Illustrated Law is what would happen if your favorite textbooks and your favorite sources of case briefs and summaries had a baby. All of the good stuff, none of the bad.
What Spurred Its Creation? Well...
David came to law school and was immediately blown away by how inefficiently and ineffectively so many smart people approach educating.
In sharp contrast to many research findings by the Institute of Educational Sciences
The classes had over 100 people, limiting how many people were asked penetrating questions
The readings came from $100-$200 textbooks and each class assignment required 2 to 6 hours of reading
The textbooks were entirely devoid of images, diagrams, or other helpful visual explainers
The professors not only didn't use mediums like handouts or PowerPoint to convey information, they didn't even use the chalkboard
The entirety of each student's grade was based on a single comprehensive end-of-semester exam that was between 3- and 24-hours long
Students were graded not only on our personal performance (did we understand the law and could we apply it appropriately) as we should've been, but also on our peers' performances (due to the mandatory grading curve), and on the professors' preferences (because they have to somehow sort us into a certain number of A's, A-'s, B+'s, B's, B-'s, etc. due to the curve)
There were no formative assessments during the semester to indicate what students didn't know or what they should study more
Material wasn't spaced out over time and revisited to reinforce our memories or understanding
But the more pressing issue that sparked Illustrated Law was that after reading 60 different cases for a single class, it becomes difficult to remember the names, facts, reasoning, and holding of each one. In the fall of 2016, David lamented that there wasn't a graphic novel based on the real cases. It'd be more engaging to read, and the combination of images with text would make it much easier to remember. When high-quality material is easier to read and remember, it helps with exam performance. And in law school, where grades are king, helping others do well on exams would also help them land the jobs they want.
In the fall of 2017, David asked Dan, whom he always saw sketching in class, if he'd be willing to illustrate a new type of law book. Dan immediately said yes, and two months later we published Torts Concepts and Criminal Procedure: Investigation and Justice. They aren't graphic novels. They're better.
Two guys. One vision. What could go wrong? If you want to hear more about our story, our business experiences, and why I believe many professors are sandbagging it when it comes to educating students, check out this site's blog. Ready to buy a book? Click here.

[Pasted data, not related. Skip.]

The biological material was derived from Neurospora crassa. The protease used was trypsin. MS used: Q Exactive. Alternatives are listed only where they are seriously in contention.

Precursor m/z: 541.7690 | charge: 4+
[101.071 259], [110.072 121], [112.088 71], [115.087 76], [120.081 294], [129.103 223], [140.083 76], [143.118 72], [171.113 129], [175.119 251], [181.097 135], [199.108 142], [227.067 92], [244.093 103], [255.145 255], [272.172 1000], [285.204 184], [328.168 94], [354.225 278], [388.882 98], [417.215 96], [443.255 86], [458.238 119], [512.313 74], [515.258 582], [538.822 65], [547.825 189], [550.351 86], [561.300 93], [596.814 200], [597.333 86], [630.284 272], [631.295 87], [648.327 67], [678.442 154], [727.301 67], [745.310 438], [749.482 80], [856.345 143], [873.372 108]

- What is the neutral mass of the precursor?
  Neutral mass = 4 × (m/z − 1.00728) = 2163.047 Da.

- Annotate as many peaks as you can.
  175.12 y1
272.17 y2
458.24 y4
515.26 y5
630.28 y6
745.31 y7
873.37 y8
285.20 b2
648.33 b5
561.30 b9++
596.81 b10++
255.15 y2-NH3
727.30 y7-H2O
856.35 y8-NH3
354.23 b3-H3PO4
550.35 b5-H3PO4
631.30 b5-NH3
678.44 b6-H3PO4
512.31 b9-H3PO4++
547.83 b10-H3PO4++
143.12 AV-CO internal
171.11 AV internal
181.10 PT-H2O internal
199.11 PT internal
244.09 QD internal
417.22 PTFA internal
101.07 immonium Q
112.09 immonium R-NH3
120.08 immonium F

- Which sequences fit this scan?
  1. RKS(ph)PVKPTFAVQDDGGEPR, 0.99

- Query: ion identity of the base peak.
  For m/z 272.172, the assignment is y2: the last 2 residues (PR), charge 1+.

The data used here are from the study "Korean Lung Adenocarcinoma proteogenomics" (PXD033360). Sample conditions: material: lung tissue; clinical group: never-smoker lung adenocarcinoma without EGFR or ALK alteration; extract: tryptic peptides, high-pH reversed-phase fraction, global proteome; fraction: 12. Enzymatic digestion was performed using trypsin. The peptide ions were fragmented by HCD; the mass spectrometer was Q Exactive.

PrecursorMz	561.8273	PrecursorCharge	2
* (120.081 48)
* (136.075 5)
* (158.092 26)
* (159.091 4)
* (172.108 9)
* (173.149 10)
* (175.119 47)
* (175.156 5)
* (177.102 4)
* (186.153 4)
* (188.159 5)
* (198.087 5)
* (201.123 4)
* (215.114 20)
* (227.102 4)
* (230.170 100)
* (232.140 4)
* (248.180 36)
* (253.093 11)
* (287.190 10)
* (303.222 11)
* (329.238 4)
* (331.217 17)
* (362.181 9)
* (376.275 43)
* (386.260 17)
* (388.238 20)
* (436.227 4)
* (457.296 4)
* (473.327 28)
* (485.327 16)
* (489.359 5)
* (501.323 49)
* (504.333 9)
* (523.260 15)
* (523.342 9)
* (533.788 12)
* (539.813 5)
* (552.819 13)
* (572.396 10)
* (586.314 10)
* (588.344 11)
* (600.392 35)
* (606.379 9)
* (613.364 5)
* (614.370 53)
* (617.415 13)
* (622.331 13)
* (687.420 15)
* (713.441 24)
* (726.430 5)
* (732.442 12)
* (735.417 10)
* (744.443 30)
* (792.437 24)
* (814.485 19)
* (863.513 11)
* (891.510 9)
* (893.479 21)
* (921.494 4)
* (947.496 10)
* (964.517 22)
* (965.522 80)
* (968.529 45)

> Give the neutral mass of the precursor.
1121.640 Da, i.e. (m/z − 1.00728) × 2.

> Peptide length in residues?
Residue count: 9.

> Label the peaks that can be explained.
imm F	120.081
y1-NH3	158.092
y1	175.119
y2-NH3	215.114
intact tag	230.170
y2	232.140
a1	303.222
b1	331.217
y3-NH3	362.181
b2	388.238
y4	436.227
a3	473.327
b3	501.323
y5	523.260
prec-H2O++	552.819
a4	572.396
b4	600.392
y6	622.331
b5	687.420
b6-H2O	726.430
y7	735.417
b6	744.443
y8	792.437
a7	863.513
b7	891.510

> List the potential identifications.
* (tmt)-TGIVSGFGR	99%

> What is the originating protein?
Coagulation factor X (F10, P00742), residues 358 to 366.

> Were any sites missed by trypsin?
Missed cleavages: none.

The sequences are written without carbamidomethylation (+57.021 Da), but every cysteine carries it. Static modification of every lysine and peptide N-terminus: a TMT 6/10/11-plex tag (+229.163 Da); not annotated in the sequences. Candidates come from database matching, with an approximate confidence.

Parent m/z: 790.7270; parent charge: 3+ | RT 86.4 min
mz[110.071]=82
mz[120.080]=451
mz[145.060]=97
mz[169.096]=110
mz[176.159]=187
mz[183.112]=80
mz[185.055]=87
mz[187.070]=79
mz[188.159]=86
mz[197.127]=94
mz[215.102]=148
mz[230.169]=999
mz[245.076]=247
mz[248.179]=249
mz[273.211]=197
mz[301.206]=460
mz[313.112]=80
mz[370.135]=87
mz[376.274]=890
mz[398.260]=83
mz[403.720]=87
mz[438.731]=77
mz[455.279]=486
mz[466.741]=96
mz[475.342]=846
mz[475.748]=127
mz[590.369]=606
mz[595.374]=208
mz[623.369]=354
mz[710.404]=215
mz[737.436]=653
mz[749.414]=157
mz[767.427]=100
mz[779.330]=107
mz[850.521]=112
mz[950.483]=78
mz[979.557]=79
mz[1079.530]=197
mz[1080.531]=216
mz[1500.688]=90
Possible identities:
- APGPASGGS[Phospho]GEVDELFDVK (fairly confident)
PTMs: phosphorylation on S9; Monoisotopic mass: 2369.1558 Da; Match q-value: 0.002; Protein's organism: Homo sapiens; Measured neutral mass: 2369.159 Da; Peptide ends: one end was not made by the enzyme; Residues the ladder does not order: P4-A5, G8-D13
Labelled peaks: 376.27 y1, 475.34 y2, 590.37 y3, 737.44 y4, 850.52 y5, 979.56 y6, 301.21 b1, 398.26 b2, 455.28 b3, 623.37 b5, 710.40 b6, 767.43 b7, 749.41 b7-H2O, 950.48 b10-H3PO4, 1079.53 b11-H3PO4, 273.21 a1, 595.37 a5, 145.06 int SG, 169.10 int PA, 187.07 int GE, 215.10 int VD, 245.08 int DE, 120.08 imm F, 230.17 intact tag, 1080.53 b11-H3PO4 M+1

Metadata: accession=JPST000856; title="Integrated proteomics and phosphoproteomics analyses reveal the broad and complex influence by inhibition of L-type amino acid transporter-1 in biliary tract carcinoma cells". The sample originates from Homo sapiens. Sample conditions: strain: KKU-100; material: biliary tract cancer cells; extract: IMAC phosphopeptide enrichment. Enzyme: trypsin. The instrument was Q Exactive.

What We Believe
In no particular order:
Teaching should be based on what empirical science indicates leads to learning most efficiently
Learning shouldn't be painful or dreaded or significantly more difficult than it needs to be
Sunlight is a heckuva disinfectant, so we will shine a light on outdated approaches to education in law school in hopes of making schools more accountable
Starting a successful business is hard. We'll document our struggles, surprises, and triumphs so aspiring entrepreneurs can learn from our mistakes
Fixing legal education at its source (law school) is better than having law firms and nonprofits try to address the symptoms at work
Current study aids aren't revolutionizing legal education; they're complicit in perpetuating the current system. They don't improve learning or help students learn to think like a lawyer; they merely take your money in exchanged for paraphrased cases so students can skim by under the current regime
Students should have to pay thousands of dollars over three years for unilluminating textbooks that rely almost exclusively on public domain (i.e. free use) material
If you make learning the law easier, it will take less time
If it takes less time, professors can focus more on teaching actual real-life lawyering skills
If professors teach emphasize more lawyering skills, graduates will enter the workforce at a stage that trims their learning curve at work by at least a year. This will save their workplace time and money otherwise spent on training new hires.
Saving money on training will be great for society because it disproportionately benefits nonprofits and governmental agencies who don't have the same funds and training resources as big law firms
The Tesla Approach
We're copying Tesla's update model. They make improvements to their vehicles as the technology advances, rather than only releasing updates annually like Ford or GM (e.g., "Come buy the new 2018 F-150!").
We aren't going to only publish updates and improvements annually or every several years like traditional publishers. Our books will feature new improvements (new content, improved read-ability, more illustrations, etc.) multiple times every year.
It doesn't make sense to withhold improvements when the goal is to help people learn better.